Although unexpected increases in the federal funds rate are conventionally labeled as contractionary, Nakamura and Steinsson find that “forecasts about output growth” actually rise for the year following an unexpected rate hike. That is, a rate increase predicts higher growth, and a decrease predicts lowergrowth. This pattern likely occurs because the Fed typically raises interest rates when it gets information that the economy is stronger than expected, and it cuts rates when it suspects that the economy is weaker than it previously thought.
The same paper also finds that an unanticipated rise in the federal funds rate is bad for the stock market (and vice versa), which accords with the deeply held views of many financial commentators, not to mention US President Donald Trump. The authors estimate that an unanticipated rate cut of 50 basis points raises the S&P 500 stock-market index by about 5%, even though projected real GDP growth declines. The likely reason is the decrease in expected real returns on competing financial instruments, such as Treasury bonds, over the next 3-5 years. This discount-rate effect overshadows the negative influence on stock prices from lower expected future real earnings.
But, again, the puzzle is how the Fed can keep inflation steady at 1.5‑2% per year by relying on a policy tool that seems to have only weak and delayed effects. Presumably, if inflation were to rise substantially above the 1.5-2% range, the Fed would initiate the type of dramatic increases in short-term nominal interest rates that Volcker carried out in the early 1980s, and these changes would have major and rapid negative effects on inflation. Similarly, if inflation were to fall well below target, perhaps becoming negative, the Fed would sharply cut rates – or, after hitting the zero-lower bound, use alternative expansionary policies – and this would have major and ra用kd指标做股票pid positive effects on inflation.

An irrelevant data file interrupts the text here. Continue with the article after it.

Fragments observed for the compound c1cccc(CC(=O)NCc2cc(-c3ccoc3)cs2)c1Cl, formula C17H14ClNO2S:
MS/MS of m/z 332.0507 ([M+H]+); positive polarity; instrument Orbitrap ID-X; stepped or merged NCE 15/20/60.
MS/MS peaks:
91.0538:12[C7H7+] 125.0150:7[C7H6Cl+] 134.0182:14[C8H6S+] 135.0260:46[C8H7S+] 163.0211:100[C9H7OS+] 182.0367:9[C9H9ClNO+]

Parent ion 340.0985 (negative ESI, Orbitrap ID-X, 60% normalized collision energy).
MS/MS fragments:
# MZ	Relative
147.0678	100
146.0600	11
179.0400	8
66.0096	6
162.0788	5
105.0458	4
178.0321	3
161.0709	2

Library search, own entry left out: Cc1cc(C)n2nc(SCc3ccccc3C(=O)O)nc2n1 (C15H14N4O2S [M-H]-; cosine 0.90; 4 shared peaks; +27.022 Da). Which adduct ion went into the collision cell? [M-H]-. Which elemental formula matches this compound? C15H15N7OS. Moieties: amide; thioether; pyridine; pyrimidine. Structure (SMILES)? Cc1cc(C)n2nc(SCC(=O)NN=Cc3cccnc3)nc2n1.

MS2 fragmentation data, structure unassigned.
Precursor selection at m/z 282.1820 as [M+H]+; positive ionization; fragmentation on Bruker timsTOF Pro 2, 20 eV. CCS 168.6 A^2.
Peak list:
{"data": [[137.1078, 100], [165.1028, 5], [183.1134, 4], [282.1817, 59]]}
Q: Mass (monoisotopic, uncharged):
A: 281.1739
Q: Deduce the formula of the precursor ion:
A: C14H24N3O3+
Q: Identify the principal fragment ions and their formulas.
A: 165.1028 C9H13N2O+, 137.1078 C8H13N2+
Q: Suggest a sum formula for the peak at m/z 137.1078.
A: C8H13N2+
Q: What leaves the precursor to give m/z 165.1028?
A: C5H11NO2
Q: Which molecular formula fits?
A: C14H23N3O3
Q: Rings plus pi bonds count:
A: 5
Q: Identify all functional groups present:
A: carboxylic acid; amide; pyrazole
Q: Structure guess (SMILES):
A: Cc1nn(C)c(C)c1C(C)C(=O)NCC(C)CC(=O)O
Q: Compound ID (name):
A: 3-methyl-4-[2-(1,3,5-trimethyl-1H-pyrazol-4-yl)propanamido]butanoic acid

According to this view, the credible threat of extreme responses from the Fed has meant that it do股票5日线附近es not actually have to repeat the Volcker-era policy. Rate changes since that time have had modest associations with inflation, but the hypothetical possibility of much sharper changes has remained powerful.
Frankly, I am unhappy with this explanation. It is like saying that the inflation rate is subdued because it just is. And, no doubt, a key factor is that actual and expected inflation have both been low – the two are intimately connected twins. But this suggests that the monetary policy behind today’s low and stable actual and expected inflation will keep working until, suddenly, it doesn’t.
作者：Robert J. Barro
Robert J. Barro是哈佛大学经济学教授，美国企业研究所访问学者。他是《宗教财富：信仰和归属的政治经济学》的合著者（与Rachel M. McCleary合著）。
Robert J. Barro is Professor of Economics at Harvard and a visiting scholar at the American Enterprise Institute. He is co-author (with Rachel M. McCleary) of The Wealth of Religions: The Political Economy of Believing and Belonging.（完）
纽约联储 | 美联储如何影响境内外的美元货币市场利率
美联储 | 半年度货币政策报告：将采取适当措施来维持经济扩张
PIMCO | 从长期与短期角度：理解当前利率环境